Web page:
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Images in Thorax
‘White out’: a rare cause
  1. Gurinder Tack1,
  2. Dhakshinamoorthy Ganeshan2,
  3. Jonathan Wide2,
  4. Paul Stockton1
  1. 1Respiratory Medicine, St Helens and Knowsley Teaching Hospitals NHS Trust, Prescot, UK
  2. 2Radiology Department, St Helens and Knowsley Teaching Hospitals NHS Trust, Prescot, UK
  1. Correspondence to Dr Gurinder Tack, Respiratory Medicine, St Helens and Knowsley Teaching Hospitals NHS Trust, Prescot, UK; g.tack{at}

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A patient in their mid-40s presented with a history of worsening dyspnoea. The patient had neurofibromatosis type 1 and had previous spinal surgery for kyphoscoliosis.

A chest x-ray showed a right sided ‘white out’, thought to be a pleural effusion (figure 1A). CT thorax showed a thoracic scoliosis with internal fixation and a large fluid collection within the right hemithorax. A chest drain was scheduled to be inserted.

Figure 1

(A) Chest x-ray showing marked scoliosis with internal fixation and a ‘white out’ of the right hemithorax. (B) Axial CT image demonstrating a grossly widened right thoracic intervertebral foramina (thin arrow) with a large meningocoele (thick arrow). (C) Axial T2 weighted MR image demonstrating the large meningocoele in the right chest and also showing the cord within the spinal canal (arrow).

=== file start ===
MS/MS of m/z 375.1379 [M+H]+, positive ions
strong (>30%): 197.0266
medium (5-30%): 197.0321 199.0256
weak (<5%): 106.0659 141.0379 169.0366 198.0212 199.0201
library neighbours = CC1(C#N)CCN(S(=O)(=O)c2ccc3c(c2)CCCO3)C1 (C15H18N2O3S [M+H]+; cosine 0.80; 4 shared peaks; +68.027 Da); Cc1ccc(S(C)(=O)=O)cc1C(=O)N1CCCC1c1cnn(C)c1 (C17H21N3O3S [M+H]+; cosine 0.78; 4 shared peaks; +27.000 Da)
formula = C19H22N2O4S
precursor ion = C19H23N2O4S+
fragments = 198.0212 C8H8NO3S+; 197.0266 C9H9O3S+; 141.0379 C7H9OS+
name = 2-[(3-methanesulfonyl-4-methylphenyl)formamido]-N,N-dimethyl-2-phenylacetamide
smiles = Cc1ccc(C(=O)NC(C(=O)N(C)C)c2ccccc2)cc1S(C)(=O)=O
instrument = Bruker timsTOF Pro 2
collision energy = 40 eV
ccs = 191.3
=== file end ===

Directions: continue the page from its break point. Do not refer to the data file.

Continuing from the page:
However, further review of the CT images identified an unusual abnormality within the right hemithorax. Several of the thoracic spinal pedicles were absent and there was communication of fluid from a dilated spinal canal to the large fluid collection within the right hemithorax (figure 1B).

A thoracic MR image confirmed the appearance was due to a large cerebrospinal fluid collection within the right hemithorax, which directly communicated to the right side of the spinal canal (figure 1C). The appearances were due to a huge intrathoracic meningocoele rather than a pleural effusion.

An intrathoracic meningocoele is a rare abnormality due to herniation of spinal meninges through an intervertebral foramen or bony deformity, producing a cerebrospinal fluid filled sac.1 Despite being rare, it is often associated with neurofibromatosis type 1.2

Failure to recognise this rare presentation may have resulted in inappropriate chest drain insertion with potentially disastrous consequences.

Learning points

  • This case illustrates a rare cause of ‘white out’ of the lung and highlights the importance of recognising an intrathoracic meningocoele in the context of neurofibromatosis type 1.

  • This extremely rare abnormality could easily have been misinterpreted as a large pleural effusion which if drained may have led to potentially fatal consequences.



  • Competing interests None.

  • Patient consent Detail has been removed from this case description. The editors and reviewers have seen the detailed information available and are satisfied that the information backs up the case the authors are making.

  • Provenance and peer review Not commissioned; internally peer reviewed.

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